by Rhian Sasseen on March 7, 2012
By now the Barnard-Columbia clash concerning Obama’s commencement speech has veered from the annoyingly competitive to the downright vile. I won’t type out the horrifyingly misogynistic comments here, but as another soon-to-be-graduate at a fellow Seven Sisters college, all I can say is that displays like this consistently reaffirm my decision to attend a women’s college.
I took early to feminism: at twelve I read The Bell Jar; at thirteen, The Feminine Mystique. My teenage years were spent idly driving through my West Coast suburban town blasting Bikini Kill, Sleater-Kinney, and Le Tigre while attempting to sneer at any soccer mom that crossed paths with me. I doubt that anyone in my graduating class was surprised when I applied early decision to Smith; I read my acceptance letter in our high school’s English department office and, as I vaguely recall now, screamed, “I’m going to the same college as Gloria Steinem!” But before I hit “send” on the Common App – even after, even upon my arrival – I will admit that I doubted.
It almost sounds silly now, doesn’t it? – Like some convert recounting their darkest hour. But the Seven Sisters have a way of sucking you in – their beauty and their history can be intoxicating, and this is part of their selling point: walk the same hallowed halls as Sylvia Plath (Smith.) Hone your political skills in classrooms that were once familiar to Hillary Clinton (Wellesley.) Dive into the same fountain as Katherine Hepburn did one mischievous evening (Bryn Mawr.) To express any doubt seems almost like a moment of betrayal.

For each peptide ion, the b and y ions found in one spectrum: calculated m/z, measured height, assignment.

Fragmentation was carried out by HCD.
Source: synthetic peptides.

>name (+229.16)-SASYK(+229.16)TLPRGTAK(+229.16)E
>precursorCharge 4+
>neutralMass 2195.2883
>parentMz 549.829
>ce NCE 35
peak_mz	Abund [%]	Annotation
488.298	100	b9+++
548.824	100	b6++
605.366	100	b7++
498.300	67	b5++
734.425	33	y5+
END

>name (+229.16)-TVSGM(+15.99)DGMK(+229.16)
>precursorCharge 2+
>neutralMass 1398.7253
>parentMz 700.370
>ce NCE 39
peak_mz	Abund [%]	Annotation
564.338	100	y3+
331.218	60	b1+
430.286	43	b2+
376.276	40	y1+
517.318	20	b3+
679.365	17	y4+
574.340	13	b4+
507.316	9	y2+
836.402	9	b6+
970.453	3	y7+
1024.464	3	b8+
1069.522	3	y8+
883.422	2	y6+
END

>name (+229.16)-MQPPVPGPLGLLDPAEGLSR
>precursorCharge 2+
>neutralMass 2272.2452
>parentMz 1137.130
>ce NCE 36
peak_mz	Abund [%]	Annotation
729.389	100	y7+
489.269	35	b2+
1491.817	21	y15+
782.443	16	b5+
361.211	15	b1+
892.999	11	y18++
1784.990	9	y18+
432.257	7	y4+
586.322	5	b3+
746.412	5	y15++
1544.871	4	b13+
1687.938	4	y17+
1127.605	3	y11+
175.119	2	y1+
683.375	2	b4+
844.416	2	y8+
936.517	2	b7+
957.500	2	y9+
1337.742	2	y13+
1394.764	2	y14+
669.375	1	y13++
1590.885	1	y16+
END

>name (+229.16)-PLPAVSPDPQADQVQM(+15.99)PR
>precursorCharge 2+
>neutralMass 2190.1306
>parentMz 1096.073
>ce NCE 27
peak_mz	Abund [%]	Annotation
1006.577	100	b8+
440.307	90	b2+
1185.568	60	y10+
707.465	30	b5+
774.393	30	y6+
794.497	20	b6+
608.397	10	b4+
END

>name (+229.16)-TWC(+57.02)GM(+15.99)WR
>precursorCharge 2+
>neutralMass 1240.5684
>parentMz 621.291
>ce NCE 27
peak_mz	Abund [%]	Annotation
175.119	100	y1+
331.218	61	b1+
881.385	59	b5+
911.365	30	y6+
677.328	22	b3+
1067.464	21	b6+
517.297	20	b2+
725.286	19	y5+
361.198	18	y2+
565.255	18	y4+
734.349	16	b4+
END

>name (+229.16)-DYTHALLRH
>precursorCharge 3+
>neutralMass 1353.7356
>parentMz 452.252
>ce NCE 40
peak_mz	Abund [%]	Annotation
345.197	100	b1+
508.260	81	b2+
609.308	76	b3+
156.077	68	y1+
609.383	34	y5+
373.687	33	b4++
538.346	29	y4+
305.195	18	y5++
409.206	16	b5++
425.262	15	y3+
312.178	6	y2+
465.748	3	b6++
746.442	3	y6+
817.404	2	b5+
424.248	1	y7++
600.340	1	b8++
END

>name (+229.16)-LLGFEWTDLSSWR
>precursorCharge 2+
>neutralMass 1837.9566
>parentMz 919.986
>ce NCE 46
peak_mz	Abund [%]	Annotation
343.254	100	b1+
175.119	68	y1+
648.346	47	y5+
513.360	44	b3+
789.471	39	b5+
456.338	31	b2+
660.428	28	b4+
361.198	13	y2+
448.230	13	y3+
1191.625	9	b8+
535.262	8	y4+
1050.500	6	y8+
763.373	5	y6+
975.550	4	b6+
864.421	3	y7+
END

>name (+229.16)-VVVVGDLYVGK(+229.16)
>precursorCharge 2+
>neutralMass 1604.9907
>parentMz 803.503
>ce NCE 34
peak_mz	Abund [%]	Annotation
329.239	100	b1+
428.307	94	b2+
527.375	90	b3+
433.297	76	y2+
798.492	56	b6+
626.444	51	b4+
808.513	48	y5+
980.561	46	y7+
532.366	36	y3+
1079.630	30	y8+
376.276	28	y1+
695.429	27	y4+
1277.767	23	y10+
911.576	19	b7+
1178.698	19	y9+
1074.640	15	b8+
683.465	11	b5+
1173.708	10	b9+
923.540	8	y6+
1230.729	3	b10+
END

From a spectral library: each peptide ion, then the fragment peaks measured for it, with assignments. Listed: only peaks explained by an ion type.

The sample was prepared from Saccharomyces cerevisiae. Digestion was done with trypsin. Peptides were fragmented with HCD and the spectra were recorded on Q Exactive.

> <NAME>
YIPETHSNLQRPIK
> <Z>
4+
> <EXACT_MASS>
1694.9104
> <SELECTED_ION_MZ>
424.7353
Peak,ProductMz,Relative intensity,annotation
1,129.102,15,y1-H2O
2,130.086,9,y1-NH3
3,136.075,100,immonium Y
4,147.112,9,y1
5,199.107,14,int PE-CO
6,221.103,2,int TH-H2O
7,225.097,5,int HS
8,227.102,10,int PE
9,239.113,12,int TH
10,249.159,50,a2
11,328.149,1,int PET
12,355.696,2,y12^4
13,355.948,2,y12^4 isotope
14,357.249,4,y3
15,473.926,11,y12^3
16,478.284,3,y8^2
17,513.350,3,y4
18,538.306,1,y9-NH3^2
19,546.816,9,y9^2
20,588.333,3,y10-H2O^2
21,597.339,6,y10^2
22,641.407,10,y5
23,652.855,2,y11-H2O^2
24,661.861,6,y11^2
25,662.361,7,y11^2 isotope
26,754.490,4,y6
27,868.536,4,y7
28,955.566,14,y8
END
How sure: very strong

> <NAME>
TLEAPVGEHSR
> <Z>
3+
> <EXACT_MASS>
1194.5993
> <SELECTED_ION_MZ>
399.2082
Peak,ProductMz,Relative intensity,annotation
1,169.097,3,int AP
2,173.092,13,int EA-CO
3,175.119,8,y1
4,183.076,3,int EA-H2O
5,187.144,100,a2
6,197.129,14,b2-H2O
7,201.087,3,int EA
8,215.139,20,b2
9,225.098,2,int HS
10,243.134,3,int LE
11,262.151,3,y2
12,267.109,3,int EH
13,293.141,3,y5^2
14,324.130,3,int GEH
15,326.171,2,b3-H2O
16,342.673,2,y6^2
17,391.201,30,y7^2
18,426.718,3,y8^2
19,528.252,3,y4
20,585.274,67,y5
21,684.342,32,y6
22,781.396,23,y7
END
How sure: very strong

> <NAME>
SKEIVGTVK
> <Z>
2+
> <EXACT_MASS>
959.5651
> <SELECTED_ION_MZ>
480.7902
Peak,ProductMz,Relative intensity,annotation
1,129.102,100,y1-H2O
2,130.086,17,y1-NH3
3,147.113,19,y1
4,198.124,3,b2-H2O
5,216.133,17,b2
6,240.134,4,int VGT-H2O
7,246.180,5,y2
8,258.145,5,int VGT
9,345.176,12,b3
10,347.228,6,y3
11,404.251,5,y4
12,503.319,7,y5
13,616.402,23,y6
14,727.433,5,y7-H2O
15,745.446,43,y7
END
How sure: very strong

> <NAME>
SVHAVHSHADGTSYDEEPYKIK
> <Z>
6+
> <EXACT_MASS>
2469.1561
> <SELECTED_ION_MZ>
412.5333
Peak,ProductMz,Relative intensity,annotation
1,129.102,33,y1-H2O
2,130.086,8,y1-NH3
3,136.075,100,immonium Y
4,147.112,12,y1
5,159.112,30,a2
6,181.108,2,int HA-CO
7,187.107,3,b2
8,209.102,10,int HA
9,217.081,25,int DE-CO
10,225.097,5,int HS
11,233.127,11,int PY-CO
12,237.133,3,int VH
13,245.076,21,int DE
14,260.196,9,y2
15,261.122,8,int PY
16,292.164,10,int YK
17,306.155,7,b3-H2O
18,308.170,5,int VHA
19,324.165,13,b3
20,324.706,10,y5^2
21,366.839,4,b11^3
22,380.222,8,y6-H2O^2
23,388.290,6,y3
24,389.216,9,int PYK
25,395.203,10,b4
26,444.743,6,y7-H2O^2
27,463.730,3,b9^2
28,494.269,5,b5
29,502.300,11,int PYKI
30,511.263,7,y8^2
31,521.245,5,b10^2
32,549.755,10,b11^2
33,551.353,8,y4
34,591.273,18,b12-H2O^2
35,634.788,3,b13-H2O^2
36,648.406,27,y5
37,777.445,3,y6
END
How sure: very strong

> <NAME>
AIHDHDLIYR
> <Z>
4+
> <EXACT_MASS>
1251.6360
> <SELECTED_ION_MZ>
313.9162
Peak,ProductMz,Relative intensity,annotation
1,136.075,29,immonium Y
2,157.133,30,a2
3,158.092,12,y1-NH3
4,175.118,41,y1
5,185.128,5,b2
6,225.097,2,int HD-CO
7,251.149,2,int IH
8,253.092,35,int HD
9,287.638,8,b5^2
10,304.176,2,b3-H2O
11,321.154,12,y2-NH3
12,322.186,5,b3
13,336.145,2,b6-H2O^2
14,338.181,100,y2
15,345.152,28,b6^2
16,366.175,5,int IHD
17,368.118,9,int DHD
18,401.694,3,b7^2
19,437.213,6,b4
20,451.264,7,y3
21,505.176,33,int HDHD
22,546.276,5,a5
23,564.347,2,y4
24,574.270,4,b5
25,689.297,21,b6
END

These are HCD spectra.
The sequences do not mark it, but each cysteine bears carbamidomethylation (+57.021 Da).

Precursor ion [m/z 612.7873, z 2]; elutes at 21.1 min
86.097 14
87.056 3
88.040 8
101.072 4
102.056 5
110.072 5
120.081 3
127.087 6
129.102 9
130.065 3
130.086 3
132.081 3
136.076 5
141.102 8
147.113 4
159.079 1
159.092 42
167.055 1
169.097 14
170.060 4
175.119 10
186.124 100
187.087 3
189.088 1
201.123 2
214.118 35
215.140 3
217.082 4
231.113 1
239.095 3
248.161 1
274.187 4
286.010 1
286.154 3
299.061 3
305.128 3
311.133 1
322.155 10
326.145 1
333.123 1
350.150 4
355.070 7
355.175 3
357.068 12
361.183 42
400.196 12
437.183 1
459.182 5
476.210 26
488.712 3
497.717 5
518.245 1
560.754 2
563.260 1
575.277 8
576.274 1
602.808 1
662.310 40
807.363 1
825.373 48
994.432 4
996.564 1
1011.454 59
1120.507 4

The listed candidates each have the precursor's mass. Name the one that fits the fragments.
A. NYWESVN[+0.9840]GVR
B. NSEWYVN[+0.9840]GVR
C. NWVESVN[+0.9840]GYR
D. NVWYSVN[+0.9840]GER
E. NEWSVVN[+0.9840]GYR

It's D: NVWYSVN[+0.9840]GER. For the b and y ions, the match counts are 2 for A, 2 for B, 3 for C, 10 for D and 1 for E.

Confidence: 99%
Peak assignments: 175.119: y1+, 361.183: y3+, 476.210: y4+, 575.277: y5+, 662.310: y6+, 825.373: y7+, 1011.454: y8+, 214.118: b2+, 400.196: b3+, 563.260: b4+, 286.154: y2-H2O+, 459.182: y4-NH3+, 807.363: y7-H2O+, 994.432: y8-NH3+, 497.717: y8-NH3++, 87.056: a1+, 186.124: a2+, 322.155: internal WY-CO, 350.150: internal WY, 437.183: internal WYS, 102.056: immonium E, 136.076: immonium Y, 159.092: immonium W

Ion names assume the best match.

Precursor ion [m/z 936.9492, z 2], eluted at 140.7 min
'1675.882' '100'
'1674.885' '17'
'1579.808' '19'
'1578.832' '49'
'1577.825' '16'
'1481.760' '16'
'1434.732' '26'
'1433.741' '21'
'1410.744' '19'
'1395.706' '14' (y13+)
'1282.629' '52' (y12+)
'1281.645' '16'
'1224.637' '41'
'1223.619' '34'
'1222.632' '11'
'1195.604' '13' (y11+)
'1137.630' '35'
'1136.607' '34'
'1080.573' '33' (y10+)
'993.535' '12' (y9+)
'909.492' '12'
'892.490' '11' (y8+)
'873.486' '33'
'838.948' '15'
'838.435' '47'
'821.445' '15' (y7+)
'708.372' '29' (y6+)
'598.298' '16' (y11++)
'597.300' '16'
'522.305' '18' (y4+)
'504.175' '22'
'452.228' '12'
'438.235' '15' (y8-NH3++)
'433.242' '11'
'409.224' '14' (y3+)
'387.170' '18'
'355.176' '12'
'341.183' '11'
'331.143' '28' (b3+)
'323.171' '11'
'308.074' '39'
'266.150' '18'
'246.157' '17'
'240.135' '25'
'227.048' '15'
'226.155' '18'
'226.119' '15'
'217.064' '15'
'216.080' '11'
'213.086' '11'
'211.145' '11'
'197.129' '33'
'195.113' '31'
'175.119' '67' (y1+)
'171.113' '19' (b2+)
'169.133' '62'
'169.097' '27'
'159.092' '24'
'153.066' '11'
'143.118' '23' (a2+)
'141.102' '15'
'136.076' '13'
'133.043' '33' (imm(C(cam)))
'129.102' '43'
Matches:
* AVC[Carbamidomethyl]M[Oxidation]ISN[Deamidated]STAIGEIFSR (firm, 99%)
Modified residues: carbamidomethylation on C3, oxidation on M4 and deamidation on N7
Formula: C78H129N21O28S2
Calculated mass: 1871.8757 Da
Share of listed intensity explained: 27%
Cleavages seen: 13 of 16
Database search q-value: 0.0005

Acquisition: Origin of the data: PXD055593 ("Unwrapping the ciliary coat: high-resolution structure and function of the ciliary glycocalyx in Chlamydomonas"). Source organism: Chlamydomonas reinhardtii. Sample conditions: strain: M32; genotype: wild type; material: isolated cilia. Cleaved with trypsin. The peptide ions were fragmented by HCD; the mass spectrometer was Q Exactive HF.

I toured nearly all of the remaining Sisters, alongside a few co-ed choices, Vassar being the most prominent in my memory. Vassar, too, was what caused me to doubt my decision – what if the all-women atmosphere drove me crazy (towards an oven?) It’s an insidious myth in our culture that women can’t get along, and it simply isn’t true. Though I often roll my eyes at Smith, my exasperations are often merely symptoms of the New England liberal arts experience – the predilection for LL Bean, for instance. But though I am ready – eager, even – to graduate and begin life outside of academia, I find myself thinking “Smithie” first, student later.
Columbia’s derision towards Barnard is yet another symptom of our culture’s denigration of women’s education. The very idea that a woman would want to spend four years of her life in an environment created for her – not a college founded for men, by men, a begrudging host to co-educational intellectualism – means that she must be both desexed and oversexed, an idiot, and a leech. Damned if we do, damned if we don’t: people unfamiliar with Smith always look at me a little peculiarly, as though my education were an eccentricity.
It’s not and it never will be. To be a woman in America today is still, unfortunately, a political act unto itself, and my choice in colleges betrays my politics to the world. So be it. As long as misogyny still exists, as long as incidents such as the Barnard commencement announcement still inspire hatred and derision towards my fellow female scholars, I will always support women’s colleges. Smithie first – student second.